My adventures in the Law (Episode I)

In 1998, I was horrified to discover that Western Australia was patting itself on the back for having legislatively removed the concept of a wife always consenting to sex with her husband. Yes, way back then in 1998, the State of WA changed its laws so that a man could rape his wife. Before 1998, a man who had sexual intercourse with his wife, whether or not she agreed, could not possibly have raped her. That act of having said “I do” in some half-thought out ceremony however many years ago was all the ‘consent’ the law needed.

1998.

And then I was even more shocked to discover that the change to the laws was only just on the cards for Queensland.

What prompted that change was the horrific case of H (1995) A Crim R 88 – whose husband raped her, in front of the baby-sitter and their children, and who was sentenced to a non-custodial sentence (he didn’t go to jail). I’m not highly supportive of the prison system, myself; but it was the WA Court of Appeal’s reasoning that really made my blood boil. One of their reasons for imposing a non-custodial sentence was that, to imprison the husband, would be to deprive the raped H and her children of “the support and assistance” of the rapist vis-a-vis his role, presumably, as breadwinning husband. Never mind the clear treatment of her as something less than human.

As a commercial lawyer, I don’t often have to deal with any type of crime, so this has lain dormant in my mind until I read about some further proposed changes to the law.

The law is inherently conservative. I am aware of this. Change is slow. Changing the law requires multifarious strategies: ‘softly, softly’; fight from all angles; agitate; cogitate; but most of all persistence.

Western Australia is, with much fanfare, considering whether to bring in a statute (parliament) created defence of ‘battered woman’.

I would, most certainly, advocate the creation of the defence of battered woman/person syndrome.

It was in 1998 that ‘Battered Woman’s Syndrome’ hit the big time law books – in the case of Osland v the Queen. This meant that it had been lurking in the lower courts system for at least half a decade prior. In Osland, it didn’t succeed to mitigate the woman’s sentence, or, indeed, vitiate her conviction.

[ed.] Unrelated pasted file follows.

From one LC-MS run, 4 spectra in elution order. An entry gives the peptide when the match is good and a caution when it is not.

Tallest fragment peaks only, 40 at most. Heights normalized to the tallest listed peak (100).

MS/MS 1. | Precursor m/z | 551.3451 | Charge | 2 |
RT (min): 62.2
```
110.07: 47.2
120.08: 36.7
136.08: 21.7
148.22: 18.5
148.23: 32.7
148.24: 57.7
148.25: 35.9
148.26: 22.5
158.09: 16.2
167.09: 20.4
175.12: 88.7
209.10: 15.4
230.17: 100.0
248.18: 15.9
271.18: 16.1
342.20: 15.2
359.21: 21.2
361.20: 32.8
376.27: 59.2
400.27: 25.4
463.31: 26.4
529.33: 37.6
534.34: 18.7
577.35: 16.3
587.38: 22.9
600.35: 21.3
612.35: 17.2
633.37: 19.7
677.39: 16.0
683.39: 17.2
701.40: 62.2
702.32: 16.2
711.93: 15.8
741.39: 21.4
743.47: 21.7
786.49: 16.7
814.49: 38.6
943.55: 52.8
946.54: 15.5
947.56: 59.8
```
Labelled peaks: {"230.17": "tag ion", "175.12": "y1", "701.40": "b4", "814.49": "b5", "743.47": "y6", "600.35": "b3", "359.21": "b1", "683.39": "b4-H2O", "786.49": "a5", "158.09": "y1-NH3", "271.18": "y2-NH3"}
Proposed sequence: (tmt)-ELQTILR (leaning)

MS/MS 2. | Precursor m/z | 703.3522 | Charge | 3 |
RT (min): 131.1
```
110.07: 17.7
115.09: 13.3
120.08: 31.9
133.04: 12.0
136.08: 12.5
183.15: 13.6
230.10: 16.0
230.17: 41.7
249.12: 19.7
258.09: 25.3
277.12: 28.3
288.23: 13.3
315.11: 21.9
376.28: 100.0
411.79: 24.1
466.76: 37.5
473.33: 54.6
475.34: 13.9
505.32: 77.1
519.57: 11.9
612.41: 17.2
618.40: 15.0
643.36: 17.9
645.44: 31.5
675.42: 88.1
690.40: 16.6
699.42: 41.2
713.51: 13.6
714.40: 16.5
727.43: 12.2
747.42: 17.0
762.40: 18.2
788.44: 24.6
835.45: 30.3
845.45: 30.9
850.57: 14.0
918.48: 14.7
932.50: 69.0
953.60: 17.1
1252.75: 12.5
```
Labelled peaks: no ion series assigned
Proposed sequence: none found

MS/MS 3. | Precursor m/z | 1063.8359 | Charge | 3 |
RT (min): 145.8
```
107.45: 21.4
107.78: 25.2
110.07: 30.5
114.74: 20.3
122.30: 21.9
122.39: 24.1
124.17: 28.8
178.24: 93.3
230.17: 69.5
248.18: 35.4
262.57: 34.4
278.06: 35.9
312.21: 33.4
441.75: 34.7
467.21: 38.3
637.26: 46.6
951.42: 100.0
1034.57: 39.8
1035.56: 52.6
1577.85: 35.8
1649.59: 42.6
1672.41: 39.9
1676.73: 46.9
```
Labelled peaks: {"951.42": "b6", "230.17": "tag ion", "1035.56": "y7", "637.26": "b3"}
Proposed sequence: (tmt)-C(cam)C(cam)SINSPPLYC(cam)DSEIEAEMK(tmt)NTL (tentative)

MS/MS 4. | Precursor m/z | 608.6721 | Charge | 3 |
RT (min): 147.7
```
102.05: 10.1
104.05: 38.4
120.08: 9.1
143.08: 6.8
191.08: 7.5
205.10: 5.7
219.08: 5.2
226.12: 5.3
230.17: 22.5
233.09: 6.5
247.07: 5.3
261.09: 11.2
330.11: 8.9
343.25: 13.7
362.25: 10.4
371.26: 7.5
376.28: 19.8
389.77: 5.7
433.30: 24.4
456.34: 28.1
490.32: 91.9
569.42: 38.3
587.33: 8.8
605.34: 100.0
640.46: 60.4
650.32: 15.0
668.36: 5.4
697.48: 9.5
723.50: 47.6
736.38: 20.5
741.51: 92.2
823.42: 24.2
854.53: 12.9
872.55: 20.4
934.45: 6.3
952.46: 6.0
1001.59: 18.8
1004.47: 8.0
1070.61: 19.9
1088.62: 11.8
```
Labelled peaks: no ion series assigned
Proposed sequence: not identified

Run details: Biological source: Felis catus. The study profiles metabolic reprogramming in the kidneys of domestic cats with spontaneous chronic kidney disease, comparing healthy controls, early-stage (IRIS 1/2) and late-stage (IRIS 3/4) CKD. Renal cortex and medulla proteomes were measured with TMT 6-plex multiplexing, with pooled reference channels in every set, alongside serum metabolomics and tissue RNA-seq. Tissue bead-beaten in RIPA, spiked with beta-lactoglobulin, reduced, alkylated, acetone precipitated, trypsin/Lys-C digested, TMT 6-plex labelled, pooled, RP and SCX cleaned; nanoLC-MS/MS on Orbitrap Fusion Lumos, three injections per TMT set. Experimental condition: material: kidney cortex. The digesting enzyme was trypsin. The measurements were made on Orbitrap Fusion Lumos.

You see, BWS doesn’t fit into traditional self-defence. Because the defence of self-defence was created by men, with men in mind – it requires immediacy, proportion of response to immediate threat created. Case law has come some way to altering and broadening the definition of self-defence. And it will be a very good thing that a statue-based defence is created.

But I am flabberghasted that it has taken so long. And I expect the furore to be great – people still fail to acknowledge the devastating impact family violence has on an individual, and it is still viewed through a stereotyped “it doesn’t happen to people like us” lens.

I sincerely hope it the ‘BWS defence” gets into the lawbooks, and that other states will follow suit.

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2 Comments

  1. lets just say this. from someone who lives in WA. i find alot of our laws and legislations ridiculous! i also find that at times they bring in stuff as a knee jerk reaction to an event. i mean i am not saying the intro of the BWS is bad. i am just saying i worry about our system sometimes.

    one such law i find amusing is the tax levy we still have to pay which was introduced way back when to fund the ammunition for the soldiers in like ww2. and we are still paying it. that tells you something hey…

    Reply

  2. “Anonymous” aka laziicat –

    Qld has some great legal anachronisms too! One we only just recently got rid of (recent being mid 2005, I think) was Telling Fortunes is a Crime. Punishable by Imprisonment. Must have been a carry over from more religious, medieval days …

    Reply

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